So you want to be an arts writer. Welcome to the indentured servitude of dealing with artists who can’t deal with criticism, who have no grasp on the concept of subjectivity, and who really don’t want anything from you besides your willingness to stroke them in print. There’s a reason why some of the best and worst writing is done about artists who are either dead or essentially retired from creative life in the public eye. You don’t have to worry as much about what dead people think about what you write about them, and artists in the twilight of their careers—if not their lives—often tend to just be happy that someone would still be interested enough to write about them at all.
Not to mention the fact that a lot of those old-timers come from old-fashioned upbringings with honest-to-goodness manners. Southern manners, in the case of Oxford American’s current Music Issue, which pairs excellent writing about 23 Southern (counting Texas) musical acts with a companion CD with one track each by the artists written about. Not all of the artists are interviewed (not all of the artists are still alive), and not everyone interviewed in the magazine is a recording artist.
Things can get a little contentious, but for the most part, the writers keep their tone nice and genteel, making this fat collection of essays a pleasure to read. It’s music writing at its most gentlemanly.
Bucolic, too. Even the writers from north of the Mason-Dixon approach their subject matter with a quiet reverence for dogwoods blooming in April and spring sun rendering asphalt back into raw petroleum products.
“It is a thick scent,” writes self-described “north-woods flatlander,” Michael Perry in describing the Tennessee home of jazz messenger Clarence Beeks, “molasses-brown and dumpy, the perfect base against which to draw in the fragrance of the dogwoods, like meringue over mud pie.”
Through the Arcadian recourses of writers like Perry, the South is written into the story of Southern music presented here as an all-embracing and long-suffering mother, patiently waiting for the spiritual return of so many prodigal sons and daughters. Run-down schoolhouses, graffiti-scrawled watering holes and tarpaper shacks abound here, each with a story or a tiny light still flickering inside.
One of the most intriguing pieces in the magazine is Eddie Dean’s exploration into the rarefied world of Chris King, a 31-year-old 78 rpm record collector who lives in a 19th century farmhouse in Virginia. King dismisses Howlin’ Wolf as “way too slick” and despises practically all music recorded since the end of World War II. When Dean begs to differ, “[H]e’s clearly offended,” writes Dean, “as if I’d just spit on the hardwood floor of his immaculate record room.”
Descended from other record collectors and old-time fiddlers, King pursues a lifestyle as close to Depression-era rural living as he can make it. At the same time, he’s also a producer and restoration engineer whose only discernible concessions to modernity are the expensive speakers and stereo components interspersed with vintage playback equipment and appliances in his home. He knows rare blues and country 78s the way some people know baseball cards, and he won a Grammy for his work making analog-to-digital transfers for Revenant Records’ seven-disc Charley Patton set, Screamin’ and Hollerin’ the Blues.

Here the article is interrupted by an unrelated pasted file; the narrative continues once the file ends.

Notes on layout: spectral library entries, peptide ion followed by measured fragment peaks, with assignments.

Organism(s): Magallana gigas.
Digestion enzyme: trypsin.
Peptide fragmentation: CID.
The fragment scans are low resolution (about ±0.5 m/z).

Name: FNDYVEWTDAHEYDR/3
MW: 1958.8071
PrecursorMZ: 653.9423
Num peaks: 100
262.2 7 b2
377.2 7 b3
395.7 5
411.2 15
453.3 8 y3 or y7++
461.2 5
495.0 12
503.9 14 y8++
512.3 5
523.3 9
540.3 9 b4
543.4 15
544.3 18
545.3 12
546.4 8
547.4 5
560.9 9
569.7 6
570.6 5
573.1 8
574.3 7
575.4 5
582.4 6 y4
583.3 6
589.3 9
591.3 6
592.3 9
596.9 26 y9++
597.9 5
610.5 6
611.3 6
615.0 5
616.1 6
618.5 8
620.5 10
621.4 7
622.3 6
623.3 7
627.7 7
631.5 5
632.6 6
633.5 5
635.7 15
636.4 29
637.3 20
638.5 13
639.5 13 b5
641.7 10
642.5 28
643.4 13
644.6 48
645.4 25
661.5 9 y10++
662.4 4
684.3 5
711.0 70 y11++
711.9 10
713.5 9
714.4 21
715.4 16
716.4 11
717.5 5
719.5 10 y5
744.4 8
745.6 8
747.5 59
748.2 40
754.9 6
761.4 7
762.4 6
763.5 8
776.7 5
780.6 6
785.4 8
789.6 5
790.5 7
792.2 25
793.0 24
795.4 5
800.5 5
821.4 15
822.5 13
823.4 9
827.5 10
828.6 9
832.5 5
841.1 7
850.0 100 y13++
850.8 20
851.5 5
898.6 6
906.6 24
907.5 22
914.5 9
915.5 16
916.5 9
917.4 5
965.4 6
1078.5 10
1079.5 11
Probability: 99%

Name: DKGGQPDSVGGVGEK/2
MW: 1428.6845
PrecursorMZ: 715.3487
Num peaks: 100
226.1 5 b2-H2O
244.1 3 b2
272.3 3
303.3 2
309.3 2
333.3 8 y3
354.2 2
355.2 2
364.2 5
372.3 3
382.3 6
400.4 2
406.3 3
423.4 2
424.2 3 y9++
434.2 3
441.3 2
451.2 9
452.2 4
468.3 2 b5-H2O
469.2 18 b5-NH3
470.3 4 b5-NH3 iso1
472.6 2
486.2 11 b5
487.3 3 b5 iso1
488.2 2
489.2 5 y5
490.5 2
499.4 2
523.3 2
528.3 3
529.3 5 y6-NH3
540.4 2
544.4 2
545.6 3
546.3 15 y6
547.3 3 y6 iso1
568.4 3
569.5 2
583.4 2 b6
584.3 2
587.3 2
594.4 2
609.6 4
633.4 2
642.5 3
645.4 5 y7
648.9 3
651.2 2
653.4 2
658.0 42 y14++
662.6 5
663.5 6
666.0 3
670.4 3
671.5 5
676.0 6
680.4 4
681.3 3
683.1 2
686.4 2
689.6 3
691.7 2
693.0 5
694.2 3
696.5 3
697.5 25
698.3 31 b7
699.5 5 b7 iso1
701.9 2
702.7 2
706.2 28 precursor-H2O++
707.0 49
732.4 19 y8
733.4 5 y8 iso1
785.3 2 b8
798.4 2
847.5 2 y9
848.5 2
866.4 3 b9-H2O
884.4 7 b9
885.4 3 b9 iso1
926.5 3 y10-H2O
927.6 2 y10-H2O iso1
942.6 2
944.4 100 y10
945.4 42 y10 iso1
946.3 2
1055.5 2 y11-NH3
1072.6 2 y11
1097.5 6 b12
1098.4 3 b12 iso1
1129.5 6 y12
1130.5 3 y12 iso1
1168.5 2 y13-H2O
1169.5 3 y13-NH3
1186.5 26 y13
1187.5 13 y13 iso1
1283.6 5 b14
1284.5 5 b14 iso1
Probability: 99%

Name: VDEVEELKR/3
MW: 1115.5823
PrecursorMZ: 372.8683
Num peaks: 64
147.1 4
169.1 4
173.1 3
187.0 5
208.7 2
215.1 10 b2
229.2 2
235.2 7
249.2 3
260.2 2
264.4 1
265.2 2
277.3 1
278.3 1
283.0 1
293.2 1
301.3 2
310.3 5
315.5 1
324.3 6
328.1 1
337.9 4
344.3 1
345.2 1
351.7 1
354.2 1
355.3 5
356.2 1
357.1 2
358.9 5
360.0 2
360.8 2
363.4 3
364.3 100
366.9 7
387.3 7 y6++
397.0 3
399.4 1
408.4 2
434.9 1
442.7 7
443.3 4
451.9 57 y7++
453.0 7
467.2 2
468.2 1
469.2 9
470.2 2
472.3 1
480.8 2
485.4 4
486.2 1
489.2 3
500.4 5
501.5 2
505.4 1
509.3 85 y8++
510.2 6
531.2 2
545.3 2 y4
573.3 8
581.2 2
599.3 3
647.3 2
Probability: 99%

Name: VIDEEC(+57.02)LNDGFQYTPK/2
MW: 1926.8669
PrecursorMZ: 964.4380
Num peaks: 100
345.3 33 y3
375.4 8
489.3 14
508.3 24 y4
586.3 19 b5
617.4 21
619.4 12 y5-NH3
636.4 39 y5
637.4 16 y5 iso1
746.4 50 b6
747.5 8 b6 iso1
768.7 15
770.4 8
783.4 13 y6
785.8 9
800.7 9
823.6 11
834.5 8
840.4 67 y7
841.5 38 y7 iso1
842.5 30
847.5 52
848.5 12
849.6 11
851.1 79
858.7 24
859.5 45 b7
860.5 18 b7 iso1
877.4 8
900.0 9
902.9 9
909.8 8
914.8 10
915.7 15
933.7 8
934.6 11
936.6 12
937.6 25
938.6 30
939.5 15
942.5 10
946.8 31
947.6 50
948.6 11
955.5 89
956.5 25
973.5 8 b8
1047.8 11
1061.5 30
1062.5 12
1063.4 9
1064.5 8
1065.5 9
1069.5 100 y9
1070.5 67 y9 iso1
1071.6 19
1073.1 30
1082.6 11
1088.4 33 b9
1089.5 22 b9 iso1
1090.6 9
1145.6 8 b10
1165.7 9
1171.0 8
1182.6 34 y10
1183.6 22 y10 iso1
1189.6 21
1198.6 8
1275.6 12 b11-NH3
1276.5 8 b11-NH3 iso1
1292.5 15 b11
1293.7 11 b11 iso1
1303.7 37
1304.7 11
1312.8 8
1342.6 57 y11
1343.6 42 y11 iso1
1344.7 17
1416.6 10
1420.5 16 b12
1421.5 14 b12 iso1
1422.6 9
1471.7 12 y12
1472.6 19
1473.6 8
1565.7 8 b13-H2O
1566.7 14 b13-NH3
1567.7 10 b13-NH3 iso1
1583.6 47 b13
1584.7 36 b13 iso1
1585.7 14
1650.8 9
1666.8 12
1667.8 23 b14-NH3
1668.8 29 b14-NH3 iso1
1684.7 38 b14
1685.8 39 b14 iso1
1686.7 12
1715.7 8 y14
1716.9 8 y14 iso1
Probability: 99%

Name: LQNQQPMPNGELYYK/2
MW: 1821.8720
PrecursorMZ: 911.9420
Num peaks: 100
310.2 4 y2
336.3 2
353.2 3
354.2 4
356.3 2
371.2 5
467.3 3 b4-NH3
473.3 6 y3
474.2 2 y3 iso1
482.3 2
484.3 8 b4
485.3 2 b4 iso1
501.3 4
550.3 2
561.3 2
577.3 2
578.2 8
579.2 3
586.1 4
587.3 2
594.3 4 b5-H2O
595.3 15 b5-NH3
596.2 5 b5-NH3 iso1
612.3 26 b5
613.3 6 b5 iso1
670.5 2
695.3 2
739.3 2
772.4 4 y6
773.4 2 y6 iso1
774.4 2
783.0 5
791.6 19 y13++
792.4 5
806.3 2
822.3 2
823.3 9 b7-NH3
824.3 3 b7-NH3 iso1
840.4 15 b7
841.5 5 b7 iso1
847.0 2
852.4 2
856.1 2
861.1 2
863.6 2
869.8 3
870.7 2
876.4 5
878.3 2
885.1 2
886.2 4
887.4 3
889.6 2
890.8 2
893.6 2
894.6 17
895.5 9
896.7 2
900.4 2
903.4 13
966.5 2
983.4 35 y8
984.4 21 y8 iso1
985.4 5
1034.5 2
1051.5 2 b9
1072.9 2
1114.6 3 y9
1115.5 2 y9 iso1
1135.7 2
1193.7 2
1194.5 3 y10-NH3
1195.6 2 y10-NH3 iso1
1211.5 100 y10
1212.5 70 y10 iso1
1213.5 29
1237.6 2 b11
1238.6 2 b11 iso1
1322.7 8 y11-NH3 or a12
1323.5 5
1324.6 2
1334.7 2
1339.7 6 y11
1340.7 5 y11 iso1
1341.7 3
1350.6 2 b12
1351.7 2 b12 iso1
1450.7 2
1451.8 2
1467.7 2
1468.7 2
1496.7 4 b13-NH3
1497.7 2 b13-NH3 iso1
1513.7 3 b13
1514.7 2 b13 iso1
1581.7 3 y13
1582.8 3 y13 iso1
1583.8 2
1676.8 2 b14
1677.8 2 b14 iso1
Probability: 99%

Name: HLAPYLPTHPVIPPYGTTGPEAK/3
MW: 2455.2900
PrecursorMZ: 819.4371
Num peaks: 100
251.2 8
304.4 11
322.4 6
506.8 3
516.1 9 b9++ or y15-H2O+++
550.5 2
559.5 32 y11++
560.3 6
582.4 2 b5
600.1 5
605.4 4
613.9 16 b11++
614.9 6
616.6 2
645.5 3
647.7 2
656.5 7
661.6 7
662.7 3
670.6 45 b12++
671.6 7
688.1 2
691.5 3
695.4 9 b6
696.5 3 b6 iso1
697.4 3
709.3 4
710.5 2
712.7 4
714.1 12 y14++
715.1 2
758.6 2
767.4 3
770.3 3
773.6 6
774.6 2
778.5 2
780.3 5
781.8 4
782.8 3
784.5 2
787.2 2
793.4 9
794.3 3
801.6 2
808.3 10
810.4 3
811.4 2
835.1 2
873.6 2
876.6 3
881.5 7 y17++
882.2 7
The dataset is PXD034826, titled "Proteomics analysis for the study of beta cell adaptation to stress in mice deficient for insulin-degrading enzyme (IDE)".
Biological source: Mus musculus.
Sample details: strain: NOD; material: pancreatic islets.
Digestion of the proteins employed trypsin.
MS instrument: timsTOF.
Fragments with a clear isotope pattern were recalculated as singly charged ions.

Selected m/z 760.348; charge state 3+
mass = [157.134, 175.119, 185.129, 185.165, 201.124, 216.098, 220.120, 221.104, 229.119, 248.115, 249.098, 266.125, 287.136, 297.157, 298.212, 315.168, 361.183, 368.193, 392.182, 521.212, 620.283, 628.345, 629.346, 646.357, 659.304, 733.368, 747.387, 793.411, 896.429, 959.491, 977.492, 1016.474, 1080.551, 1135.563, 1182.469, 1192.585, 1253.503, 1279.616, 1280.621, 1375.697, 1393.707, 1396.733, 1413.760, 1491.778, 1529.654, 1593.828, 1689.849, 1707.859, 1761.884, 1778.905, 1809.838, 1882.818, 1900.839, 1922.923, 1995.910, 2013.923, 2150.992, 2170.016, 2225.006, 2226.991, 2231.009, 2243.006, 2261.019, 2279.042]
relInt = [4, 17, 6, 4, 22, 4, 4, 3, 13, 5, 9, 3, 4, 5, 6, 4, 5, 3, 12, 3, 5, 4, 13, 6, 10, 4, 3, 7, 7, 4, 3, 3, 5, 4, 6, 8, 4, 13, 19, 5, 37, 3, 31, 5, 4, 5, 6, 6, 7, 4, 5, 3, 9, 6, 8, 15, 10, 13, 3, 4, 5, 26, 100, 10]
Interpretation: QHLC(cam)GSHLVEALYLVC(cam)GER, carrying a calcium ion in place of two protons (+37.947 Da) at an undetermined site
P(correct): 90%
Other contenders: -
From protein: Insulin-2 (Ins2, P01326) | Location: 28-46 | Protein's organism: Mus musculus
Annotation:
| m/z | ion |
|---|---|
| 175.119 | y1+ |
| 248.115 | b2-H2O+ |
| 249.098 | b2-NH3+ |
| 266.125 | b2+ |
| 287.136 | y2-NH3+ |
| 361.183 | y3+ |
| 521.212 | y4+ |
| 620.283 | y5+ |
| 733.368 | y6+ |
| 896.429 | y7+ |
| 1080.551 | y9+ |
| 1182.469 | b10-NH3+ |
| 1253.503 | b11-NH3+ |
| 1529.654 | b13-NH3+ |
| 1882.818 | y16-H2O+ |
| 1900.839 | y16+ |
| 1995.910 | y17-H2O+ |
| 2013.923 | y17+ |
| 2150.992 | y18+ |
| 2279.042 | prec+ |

He is, in short, a fascinating character study for Dean, rife with quirks seemingly incompatible with the rest of his character. Among the very few modern recording artists he can swallow: noise pioneers Sonic Youth and the perpetually zonked Cypress Hill.
In many ways, the piece on Chris King is the touchstone essay to the two dozen-plus articles that follow. The greater availability of authentic, rare period recordings (including the 23 tracks on the accompanying compilation), as well as timely re-releases of deleted LP titles on more established labels, justify this excellent collection of writing, which if not for digital technology might have been a well-intentioned exercise in esoteric teasing.
Missoula author Kevin Canty joins this collection with a fine reminisce of discovering Mississippi-to-Chicago transplant Little Milton as a suburban teenager; rarer recordings than those are available for subsequent generations to discover thanks to custodians like Chris King.
“There are spots in the groove that, for whatever reason, haven’t been tapped,” a label owner tells writer Dean of King’s skill at engineering crisp transfers from records savaged by steel Victrola needles. “If you view it as a relief map, part of the terrain hasn’t been traveled on and Chris can get to it. He knows where to go in the groove to find music that’s still coded in there, that hasn’t been ground down to nothing.”
People, too, have music coded in them. The more subjective excursions into the kinds of feelings that perfect band or song can elicit in a listener color many of the reminisces in this music issue and guide its most amazing essay—one of the most amazing pieces of music writing I’ve ever read, period.
“I Think I’m Going to Hell,” by William Bowers, uses the gothic revival of a current Southern band, My Morning Jacket, to explore the inner topography of the obsessive music fan. Freeing himself from the wearisome task of writing what the band actually sounds like—or even trying to legitimize My Morning Jacket’s increasing stature in Southern music—Bowers is able to map some miraculously virgin mental terrain in the same way that Chris King can plumb a junked 78 for the crisp recording still hiding somewhere in its groove. It’s through writing like this, about music like this, that the South will always rise again.